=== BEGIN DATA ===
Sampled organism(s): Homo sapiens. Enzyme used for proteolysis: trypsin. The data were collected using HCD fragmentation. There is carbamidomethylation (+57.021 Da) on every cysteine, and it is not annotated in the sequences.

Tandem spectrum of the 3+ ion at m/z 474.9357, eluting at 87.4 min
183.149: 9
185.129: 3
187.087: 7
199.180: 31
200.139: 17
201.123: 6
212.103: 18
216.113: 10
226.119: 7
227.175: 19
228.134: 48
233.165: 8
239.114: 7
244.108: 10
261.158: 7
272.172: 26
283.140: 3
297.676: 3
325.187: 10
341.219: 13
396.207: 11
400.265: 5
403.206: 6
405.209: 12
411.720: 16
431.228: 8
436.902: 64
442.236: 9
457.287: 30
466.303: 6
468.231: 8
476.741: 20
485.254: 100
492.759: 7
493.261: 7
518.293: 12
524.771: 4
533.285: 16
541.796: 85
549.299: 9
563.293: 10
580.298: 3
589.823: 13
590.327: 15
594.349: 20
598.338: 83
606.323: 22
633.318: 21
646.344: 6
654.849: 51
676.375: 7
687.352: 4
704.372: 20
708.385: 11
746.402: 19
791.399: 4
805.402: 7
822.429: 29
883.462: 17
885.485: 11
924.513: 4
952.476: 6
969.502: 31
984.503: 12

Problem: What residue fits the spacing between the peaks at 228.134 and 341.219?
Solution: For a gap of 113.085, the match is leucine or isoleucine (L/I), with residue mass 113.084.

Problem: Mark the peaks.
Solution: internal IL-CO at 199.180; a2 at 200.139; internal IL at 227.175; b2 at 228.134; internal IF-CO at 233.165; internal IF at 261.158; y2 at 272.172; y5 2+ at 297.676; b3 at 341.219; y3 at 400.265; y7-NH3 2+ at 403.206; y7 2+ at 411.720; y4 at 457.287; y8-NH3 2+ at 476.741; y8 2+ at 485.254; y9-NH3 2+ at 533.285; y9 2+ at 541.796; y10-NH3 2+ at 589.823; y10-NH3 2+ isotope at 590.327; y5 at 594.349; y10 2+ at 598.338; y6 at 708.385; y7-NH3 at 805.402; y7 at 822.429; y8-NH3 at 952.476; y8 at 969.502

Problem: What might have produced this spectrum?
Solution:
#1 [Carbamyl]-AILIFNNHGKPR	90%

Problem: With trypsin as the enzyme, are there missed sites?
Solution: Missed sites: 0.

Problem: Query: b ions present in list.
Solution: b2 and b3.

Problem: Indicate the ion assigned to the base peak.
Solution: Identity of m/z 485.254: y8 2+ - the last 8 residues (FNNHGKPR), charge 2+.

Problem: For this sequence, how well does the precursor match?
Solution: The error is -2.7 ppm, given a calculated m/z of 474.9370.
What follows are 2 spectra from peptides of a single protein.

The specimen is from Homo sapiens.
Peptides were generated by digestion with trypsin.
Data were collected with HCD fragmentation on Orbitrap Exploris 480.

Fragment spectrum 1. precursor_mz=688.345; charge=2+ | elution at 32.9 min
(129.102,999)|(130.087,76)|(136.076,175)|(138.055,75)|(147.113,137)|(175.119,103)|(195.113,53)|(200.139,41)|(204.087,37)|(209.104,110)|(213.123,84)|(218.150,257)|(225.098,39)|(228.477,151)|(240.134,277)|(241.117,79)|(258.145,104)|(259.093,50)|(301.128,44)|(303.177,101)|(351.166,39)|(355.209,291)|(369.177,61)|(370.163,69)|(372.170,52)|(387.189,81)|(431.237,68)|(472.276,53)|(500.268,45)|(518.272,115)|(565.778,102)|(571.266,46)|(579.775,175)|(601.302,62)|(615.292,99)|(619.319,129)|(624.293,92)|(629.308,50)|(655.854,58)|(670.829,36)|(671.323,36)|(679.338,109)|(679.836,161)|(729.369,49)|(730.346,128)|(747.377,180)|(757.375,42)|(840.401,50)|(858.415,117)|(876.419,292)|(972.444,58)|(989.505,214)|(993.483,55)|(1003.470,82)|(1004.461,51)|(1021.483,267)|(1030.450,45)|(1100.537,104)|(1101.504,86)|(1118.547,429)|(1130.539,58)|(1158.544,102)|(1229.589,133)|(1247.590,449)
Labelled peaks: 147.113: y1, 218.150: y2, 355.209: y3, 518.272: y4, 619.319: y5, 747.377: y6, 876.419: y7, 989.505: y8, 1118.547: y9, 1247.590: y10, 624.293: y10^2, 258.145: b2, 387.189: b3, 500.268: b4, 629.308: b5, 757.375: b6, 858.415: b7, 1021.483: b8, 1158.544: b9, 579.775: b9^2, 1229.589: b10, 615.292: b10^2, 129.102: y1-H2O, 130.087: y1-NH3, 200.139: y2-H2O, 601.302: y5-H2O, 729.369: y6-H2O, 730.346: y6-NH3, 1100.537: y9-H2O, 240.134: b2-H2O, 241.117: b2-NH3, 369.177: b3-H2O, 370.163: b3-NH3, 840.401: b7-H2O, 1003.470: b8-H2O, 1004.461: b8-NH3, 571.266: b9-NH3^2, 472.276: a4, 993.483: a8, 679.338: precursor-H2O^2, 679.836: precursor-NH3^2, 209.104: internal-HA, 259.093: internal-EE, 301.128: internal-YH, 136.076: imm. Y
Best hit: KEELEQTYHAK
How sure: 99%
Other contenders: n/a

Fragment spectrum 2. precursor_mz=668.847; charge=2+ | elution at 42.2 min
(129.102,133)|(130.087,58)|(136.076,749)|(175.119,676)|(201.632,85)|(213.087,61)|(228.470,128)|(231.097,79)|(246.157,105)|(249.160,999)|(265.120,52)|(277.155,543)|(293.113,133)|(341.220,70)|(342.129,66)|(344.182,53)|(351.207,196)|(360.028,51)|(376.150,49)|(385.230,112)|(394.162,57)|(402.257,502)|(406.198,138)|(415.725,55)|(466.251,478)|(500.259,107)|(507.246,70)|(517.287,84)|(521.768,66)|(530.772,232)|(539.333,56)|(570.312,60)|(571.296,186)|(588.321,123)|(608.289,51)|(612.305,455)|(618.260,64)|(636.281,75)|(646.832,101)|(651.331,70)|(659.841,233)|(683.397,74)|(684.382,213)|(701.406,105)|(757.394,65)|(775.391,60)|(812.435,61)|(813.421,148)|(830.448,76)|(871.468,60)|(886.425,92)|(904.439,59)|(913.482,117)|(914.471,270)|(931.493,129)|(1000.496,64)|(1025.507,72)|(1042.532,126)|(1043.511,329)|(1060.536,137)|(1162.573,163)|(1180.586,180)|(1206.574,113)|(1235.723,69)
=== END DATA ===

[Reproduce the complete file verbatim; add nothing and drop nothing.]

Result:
Sampled organism(s): Homo sapiens. Enzyme used for proteolysis: trypsin. The data were collected using HCD fragmentation. There is carbamidomethylation (+57.021 Da) on every cysteine, and it is not annotated in the sequences.

Tandem spectrum of the 3+ ion at m/z 474.9357, eluting at 87.4 min
183.149: 9
185.129: 3
187.087: 7
199.180: 31
200.139: 17
201.123: 6
212.103: 18
216.113: 10
226.119: 7
227.175: 19
228.134: 48
233.165: 8
239.114: 7
244.108: 10
261.158: 7
272.172: 26
283.140: 3
297.676: 3
325.187: 10
341.219: 13
396.207: 11
400.265: 5
403.206: 6
405.209: 12
411.720: 16
431.228: 8
436.902: 64
442.236: 9
457.287: 30
466.303: 6
468.231: 8
476.741: 20
485.254: 100
492.759: 7
493.261: 7
518.293: 12
524.771: 4
533.285: 16
541.796: 85
549.299: 9
563.293: 10
580.298: 3
589.823: 13
590.327: 15
594.349: 20
598.338: 83
606.323: 22
633.318: 21
646.344: 6
654.849: 51
676.375: 7
687.352: 4
704.372: 20
708.385: 11
746.402: 19
791.399: 4
805.402: 7
822.429: 29
883.462: 17
885.485: 11
924.513: 4
952.476: 6
969.502: 31
984.503: 12

Problem: What residue fits the spacing between the peaks at 228.134 and 341.219?
Solution: For a gap of 113.085, the match is leucine or isoleucine (L/I), with residue mass 113.084.

Problem: Mark the peaks.
Solution: internal IL-CO at 199.180; a2 at 200.139; internal IL at 227.175; b2 at 228.134; internal IF-CO at 233.165; internal IF at 261.158; y2 at 272.172; y5 2+ at 297.676; b3 at 341.219; y3 at 400.265; y7-NH3 2+ at 403.206; y7 2+ at 411.720; y4 at 457.287; y8-NH3 2+ at 476.741; y8 2+ at 485.254; y9-NH3 2+ at 533.285; y9 2+ at 541.796; y10-NH3 2+ at 589.823; y10-NH3 2+ isotope at 590.327; y5 at 594.349; y10 2+ at 598.338; y6 at 708.385; y7-NH3 at 805.402; y7 at 822.429; y8-NH3 at 952.476; y8 at 969.502

Problem: What might have produced this spectrum?
Solution:
#1 [Carbamyl]-AILIFNNHGKPR	90%

Problem: With trypsin as the enzyme, are there missed sites?
Solution: Missed sites: 0.

Problem: Query: b ions present in list.
Solution: b2 and b3.

Problem: Indicate the ion assigned to the base peak.
Solution: Identity of m/z 485.254: y8 2+ - the last 8 residues (FNNHGKPR), charge 2+.

Problem: For this sequence, how well does the precursor match?
Solution: The error is -2.7 ppm, given a calculated m/z of 474.9370.
What follows are 2 spectra from peptides of a single protein.

The specimen is from Homo sapiens.
Peptides were generated by digestion with trypsin.
Data were collected with HCD fragmentation on Orbitrap Exploris 480.

Fragment spectrum 1. precursor_mz=688.345; charge=2+ | elution at 32.9 min
(129.102,999)|(130.087,76)|(136.076,175)|(138.055,75)|(147.113,137)|(175.119,103)|(195.113,53)|(200.139,41)|(204.087,37)|(209.104,110)|(213.123,84)|(218.150,257)|(225.098,39)|(228.477,151)|(240.134,277)|(241.117,79)|(258.145,104)|(259.093,50)|(301.128,44)|(303.177,101)|(351.166,39)|(355.209,291)|(369.177,61)|(370.163,69)|(372.170,52)|(387.189,81)|(431.237,68)|(472.276,53)|(500.268,45)|(518.272,115)|(565.778,102)|(571.266,46)|(579.775,175)|(601.302,62)|(615.292,99)|(619.319,129)|(624.293,92)|(629.308,50)|(655.854,58)|(670.829,36)|(671.323,36)|(679.338,109)|(679.836,161)|(729.369,49)|(730.346,128)|(747.377,180)|(757.375,42)|(840.401,50)|(858.415,117)|(876.419,292)|(972.444,58)|(989.505,214)|(993.483,55)|(1003.470,82)|(1004.461,51)|(1021.483,267)|(1030.450,45)|(1100.537,104)|(1101.504,86)|(1118.547,429)|(1130.539,58)|(1158.544,102)|(1229.589,133)|(1247.590,449)
Labelled peaks: 147.113: y1, 218.150: y2, 355.209: y3, 518.272: y4, 619.319: y5, 747.377: y6, 876.419: y7, 989.505: y8, 1118.547: y9, 1247.590: y10, 624.293: y10^2, 258.145: b2, 387.189: b3, 500.268: b4, 629.308: b5, 757.375: b6, 858.415: b7, 1021.483: b8, 1158.544: b9, 579.775: b9^2, 1229.589: b10, 615.292: b10^2, 129.102: y1-H2O, 130.087: y1-NH3, 200.139: y2-H2O, 601.302: y5-H2O, 729.369: y6-H2O, 730.346: y6-NH3, 1100.537: y9-H2O, 240.134: b2-H2O, 241.117: b2-NH3, 369.177: b3-H2O, 370.163: b3-NH3, 840.401: b7-H2O, 1003.470: b8-H2O, 1004.461: b8-NH3, 571.266: b9-NH3^2, 472.276: a4, 993.483: a8, 679.338: precursor-H2O^2, 679.836: precursor-NH3^2, 209.104: internal-HA, 259.093: internal-EE, 301.128: internal-YH, 136.076: imm. Y
Best hit: KEELEQTYHAK
How sure: 99%
Other contenders: n/a

Fragment spectrum 2. precursor_mz=668.847; charge=2+ | elution at 42.2 min
(129.102,133)|(130.087,58)|(136.076,749)|(175.119,676)|(201.632,85)|(213.087,61)|(228.470,128)|(231.097,79)|(246.157,105)|(249.160,999)|(265.120,52)|(277.155,543)|(293.113,133)|(341.220,70)|(342.129,66)|(344.182,53)|(351.207,196)|(360.028,51)|(376.150,49)|(385.230,112)|(394.162,57)|(402.257,502)|(406.198,138)|(415.725,55)|(466.251,478)|(500.259,107)|(507.246,70)|(517.287,84)|(521.768,66)|(530.772,232)|(539.333,56)|(570.312,60)|(571.296,186)|(588.321,123)|(608.289,51)|(612.305,455)|(618.260,64)|(636.281,75)|(646.832,101)|(651.331,70)|(659.841,233)|(683.397,74)|(684.382,213)|(701.406,105)|(757.394,65)|(775.391,60)|(812.435,61)|(813.421,148)|(830.448,76)|(871.468,60)|(886.425,92)|(904.439,59)|(913.482,117)|(914.471,270)|(931.493,129)|(1000.496,64)|(1025.507,72)|(1042.532,126)|(1043.511,329)|(1060.536,137)|(1162.573,163)|(1180.586,180)|(1206.574,113)|(1235.723,69)